Hokey Smokes, am I glad this book is cool beans or I would be seriously sick of it right now (please keep reading despite the odd word choices in this sentence...please). For instance, there are only so many times a man can read Care Bears What Makes You Happy? before contemplating the positive merits of book burning.
Some of my favorite books and comics (both for kids and adults) employ the use of “child logic” to tell the story. This can be crazy and fun and a completely natural way to tell a story. If you have ever tried to get a classroom of six year olds to write individual or whole class stories that make sense, you know what I’m talking about. Teachers have to spend a long time explaining to new writers that you can’t have aliens come down and blow everything up in EVERY story. And how did everyone get into the kitchen when they were just out swimming at the beach? And who is Charlie and why are the two of you flying over the desert in a hot air balloon when you were just in school last sentence?
Kid logic stories are a lot of fun to read (when the kids are not about to write state/province standardized tests J ) and The Police Cloud is no exception. A cloud becomes a police officer (on the recommendation of his friend, the police helicopter) and hijinks ensue. Nothing seems to work out but then it all works out in the end with the help of a panicking burning building. Phew! The story is silly and solid and simple and the amazing art goes along for the crazy ride.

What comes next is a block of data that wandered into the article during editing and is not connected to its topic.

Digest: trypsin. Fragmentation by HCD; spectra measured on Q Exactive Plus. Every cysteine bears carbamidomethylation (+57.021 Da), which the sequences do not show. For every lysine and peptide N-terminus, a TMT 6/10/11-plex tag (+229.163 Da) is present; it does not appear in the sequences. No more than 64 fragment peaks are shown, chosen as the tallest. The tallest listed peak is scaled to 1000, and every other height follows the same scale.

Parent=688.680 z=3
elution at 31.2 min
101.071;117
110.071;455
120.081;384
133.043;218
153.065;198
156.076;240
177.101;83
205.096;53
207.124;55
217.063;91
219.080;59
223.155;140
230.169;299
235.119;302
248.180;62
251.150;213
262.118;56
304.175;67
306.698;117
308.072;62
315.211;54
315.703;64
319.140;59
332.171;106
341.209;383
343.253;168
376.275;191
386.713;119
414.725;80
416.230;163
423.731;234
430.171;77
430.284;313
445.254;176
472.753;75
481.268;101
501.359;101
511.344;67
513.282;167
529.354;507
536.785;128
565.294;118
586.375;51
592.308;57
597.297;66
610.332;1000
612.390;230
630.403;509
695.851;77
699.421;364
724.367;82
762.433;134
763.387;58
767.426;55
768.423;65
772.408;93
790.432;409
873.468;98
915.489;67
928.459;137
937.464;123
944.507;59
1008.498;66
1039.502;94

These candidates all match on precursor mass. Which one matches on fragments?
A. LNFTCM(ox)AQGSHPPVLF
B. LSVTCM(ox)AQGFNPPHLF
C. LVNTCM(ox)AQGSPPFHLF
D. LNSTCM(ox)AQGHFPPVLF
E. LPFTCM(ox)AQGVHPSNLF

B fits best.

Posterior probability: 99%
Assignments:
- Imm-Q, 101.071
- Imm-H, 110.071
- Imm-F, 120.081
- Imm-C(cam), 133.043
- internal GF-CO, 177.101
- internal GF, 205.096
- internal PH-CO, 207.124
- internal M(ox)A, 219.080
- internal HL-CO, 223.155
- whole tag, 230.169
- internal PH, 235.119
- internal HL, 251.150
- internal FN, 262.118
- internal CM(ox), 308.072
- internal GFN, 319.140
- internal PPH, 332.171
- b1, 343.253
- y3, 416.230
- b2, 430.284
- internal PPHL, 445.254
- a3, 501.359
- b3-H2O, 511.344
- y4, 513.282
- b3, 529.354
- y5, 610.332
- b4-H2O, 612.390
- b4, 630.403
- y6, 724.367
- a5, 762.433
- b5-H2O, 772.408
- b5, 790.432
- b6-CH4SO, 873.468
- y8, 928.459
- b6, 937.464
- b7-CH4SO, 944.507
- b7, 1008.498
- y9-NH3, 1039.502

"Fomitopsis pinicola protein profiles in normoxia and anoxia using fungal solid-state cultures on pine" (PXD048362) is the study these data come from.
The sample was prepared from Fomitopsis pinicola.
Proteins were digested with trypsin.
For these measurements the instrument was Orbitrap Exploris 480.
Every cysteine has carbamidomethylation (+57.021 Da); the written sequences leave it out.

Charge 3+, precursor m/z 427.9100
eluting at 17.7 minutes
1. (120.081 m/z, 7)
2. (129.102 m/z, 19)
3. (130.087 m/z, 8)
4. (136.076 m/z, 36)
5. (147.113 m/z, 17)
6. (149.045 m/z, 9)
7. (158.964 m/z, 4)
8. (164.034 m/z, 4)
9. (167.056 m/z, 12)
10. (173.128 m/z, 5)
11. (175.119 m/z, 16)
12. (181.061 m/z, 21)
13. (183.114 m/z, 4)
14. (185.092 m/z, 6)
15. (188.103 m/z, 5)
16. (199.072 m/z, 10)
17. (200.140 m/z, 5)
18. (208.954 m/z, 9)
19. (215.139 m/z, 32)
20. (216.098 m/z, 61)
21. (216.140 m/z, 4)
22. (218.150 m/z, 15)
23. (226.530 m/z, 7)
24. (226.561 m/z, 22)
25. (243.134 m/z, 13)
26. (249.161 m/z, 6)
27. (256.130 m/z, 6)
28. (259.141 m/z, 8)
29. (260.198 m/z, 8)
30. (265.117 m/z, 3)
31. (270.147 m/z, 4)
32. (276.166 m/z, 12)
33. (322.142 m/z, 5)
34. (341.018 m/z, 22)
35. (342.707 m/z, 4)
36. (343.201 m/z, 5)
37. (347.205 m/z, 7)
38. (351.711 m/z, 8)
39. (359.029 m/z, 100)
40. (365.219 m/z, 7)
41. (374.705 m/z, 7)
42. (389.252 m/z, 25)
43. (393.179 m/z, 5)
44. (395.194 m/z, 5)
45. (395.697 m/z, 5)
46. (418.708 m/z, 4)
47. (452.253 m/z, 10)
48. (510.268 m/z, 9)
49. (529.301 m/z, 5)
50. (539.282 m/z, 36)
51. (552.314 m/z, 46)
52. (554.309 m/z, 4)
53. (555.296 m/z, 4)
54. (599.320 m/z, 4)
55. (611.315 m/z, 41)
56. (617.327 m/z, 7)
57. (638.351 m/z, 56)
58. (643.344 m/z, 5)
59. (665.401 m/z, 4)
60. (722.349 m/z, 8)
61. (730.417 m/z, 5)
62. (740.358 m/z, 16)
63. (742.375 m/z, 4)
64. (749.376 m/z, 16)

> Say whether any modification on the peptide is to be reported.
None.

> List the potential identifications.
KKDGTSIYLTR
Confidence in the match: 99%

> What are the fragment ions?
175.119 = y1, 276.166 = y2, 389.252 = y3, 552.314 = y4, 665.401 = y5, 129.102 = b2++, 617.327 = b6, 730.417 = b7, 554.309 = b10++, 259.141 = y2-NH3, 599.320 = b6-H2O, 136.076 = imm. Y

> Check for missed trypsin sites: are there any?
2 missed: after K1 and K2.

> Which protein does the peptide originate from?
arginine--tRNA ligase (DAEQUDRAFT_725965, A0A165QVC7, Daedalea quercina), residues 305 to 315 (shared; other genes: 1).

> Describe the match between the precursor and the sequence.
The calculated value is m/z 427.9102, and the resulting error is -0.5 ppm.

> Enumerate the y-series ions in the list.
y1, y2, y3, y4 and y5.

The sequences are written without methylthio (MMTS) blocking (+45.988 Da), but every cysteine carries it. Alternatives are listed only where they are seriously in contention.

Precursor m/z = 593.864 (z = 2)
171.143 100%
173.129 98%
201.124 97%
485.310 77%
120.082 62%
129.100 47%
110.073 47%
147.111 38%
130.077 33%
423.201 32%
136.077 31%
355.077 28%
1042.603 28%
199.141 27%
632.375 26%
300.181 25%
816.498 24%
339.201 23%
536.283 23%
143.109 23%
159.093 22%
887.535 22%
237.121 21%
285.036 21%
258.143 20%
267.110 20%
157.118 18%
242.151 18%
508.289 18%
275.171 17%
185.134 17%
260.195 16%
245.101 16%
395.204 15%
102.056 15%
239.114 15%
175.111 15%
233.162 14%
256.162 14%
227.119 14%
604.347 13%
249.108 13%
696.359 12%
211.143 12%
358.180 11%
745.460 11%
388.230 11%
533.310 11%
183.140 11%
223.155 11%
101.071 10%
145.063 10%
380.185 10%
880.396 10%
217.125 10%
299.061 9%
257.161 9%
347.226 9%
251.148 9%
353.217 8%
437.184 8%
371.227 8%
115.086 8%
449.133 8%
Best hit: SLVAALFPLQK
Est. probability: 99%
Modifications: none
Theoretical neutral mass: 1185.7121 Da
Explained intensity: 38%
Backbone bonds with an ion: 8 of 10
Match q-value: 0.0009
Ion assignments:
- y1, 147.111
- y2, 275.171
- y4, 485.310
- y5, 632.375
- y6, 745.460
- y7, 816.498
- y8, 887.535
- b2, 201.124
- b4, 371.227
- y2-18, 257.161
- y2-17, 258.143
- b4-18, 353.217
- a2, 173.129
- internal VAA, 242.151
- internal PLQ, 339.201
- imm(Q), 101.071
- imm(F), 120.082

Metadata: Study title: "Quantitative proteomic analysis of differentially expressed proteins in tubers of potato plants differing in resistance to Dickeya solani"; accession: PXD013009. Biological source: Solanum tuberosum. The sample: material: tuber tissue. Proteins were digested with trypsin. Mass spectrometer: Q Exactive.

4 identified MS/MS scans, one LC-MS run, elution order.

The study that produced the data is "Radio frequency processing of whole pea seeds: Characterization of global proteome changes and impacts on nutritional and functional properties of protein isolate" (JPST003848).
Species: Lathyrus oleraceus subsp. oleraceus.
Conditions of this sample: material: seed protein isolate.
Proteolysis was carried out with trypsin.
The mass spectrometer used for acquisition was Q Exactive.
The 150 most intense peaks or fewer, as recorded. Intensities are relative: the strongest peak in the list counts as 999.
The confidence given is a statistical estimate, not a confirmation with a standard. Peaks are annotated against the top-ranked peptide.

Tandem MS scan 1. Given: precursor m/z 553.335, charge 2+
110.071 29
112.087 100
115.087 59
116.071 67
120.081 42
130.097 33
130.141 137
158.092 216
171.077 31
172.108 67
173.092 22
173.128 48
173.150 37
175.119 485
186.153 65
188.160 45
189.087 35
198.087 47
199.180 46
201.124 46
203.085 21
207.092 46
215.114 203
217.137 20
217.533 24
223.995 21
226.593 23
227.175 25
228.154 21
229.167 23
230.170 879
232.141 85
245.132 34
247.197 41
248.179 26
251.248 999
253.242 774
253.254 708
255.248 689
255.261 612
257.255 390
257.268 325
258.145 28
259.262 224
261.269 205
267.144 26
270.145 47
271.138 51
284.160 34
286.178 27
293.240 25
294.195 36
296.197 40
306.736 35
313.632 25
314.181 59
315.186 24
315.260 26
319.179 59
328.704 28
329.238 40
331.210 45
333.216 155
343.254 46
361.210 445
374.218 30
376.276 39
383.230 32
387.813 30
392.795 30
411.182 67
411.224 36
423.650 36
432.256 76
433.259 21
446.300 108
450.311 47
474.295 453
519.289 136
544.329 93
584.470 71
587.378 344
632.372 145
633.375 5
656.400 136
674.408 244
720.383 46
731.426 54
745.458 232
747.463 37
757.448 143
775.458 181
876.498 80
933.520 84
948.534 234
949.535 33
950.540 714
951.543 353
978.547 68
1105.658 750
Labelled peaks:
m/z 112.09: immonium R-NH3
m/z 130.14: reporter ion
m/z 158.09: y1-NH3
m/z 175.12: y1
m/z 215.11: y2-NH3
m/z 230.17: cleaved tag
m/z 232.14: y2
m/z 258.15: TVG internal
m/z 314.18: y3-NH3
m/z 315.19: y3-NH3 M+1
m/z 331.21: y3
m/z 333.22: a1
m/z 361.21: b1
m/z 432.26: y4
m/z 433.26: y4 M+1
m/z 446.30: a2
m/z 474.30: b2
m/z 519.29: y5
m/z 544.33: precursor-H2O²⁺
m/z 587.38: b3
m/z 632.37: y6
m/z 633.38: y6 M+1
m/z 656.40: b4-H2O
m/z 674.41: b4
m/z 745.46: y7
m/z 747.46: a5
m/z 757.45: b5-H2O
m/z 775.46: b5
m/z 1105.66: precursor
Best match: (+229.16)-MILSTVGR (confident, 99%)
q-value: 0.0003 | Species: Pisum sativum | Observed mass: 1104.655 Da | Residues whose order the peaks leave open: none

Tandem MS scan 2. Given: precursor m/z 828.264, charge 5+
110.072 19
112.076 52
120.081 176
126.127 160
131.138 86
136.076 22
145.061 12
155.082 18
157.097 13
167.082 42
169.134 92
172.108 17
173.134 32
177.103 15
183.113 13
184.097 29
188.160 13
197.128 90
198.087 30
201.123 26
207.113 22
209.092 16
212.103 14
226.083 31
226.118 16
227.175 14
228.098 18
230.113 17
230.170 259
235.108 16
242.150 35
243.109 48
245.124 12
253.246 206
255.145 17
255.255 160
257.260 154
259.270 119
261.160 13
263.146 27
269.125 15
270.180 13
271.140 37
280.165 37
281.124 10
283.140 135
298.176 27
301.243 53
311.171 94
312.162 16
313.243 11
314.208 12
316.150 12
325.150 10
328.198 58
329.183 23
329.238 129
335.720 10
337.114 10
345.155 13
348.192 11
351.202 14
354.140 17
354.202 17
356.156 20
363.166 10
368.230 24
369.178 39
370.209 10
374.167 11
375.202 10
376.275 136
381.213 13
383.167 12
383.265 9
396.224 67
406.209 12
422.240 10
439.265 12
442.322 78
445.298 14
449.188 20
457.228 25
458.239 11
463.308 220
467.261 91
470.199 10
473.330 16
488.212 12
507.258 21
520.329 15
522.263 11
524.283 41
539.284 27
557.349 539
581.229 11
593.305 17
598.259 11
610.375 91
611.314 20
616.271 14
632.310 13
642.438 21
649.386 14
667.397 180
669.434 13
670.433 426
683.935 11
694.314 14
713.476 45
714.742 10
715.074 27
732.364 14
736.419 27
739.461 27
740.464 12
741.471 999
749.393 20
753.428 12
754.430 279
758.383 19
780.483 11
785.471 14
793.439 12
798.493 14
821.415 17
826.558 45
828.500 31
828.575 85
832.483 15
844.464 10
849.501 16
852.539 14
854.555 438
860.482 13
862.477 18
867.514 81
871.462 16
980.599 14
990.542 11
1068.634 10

The art is bright and alive and it sticks to the same child logic of the writing. For instance, things change size to fit the scenarios all the time. One minute the police chief is regular sized in his office and the next he is outdoors and as big as the tallest high-rises. I think author/illustrator Christoph Niemann is my new favorite find of the year. I can’t wait to see what he comes up with yet.
It is crazy fun, and my little girl loved it. It is a quick read, which is great because she won’t stop asking to have it read. Over and over and over and over (get the point?) again. When I first brought it home we read it at least five times before bed.
So Mariah gives this one 543 out of 543 “read it again”s
That one will be hard to beat.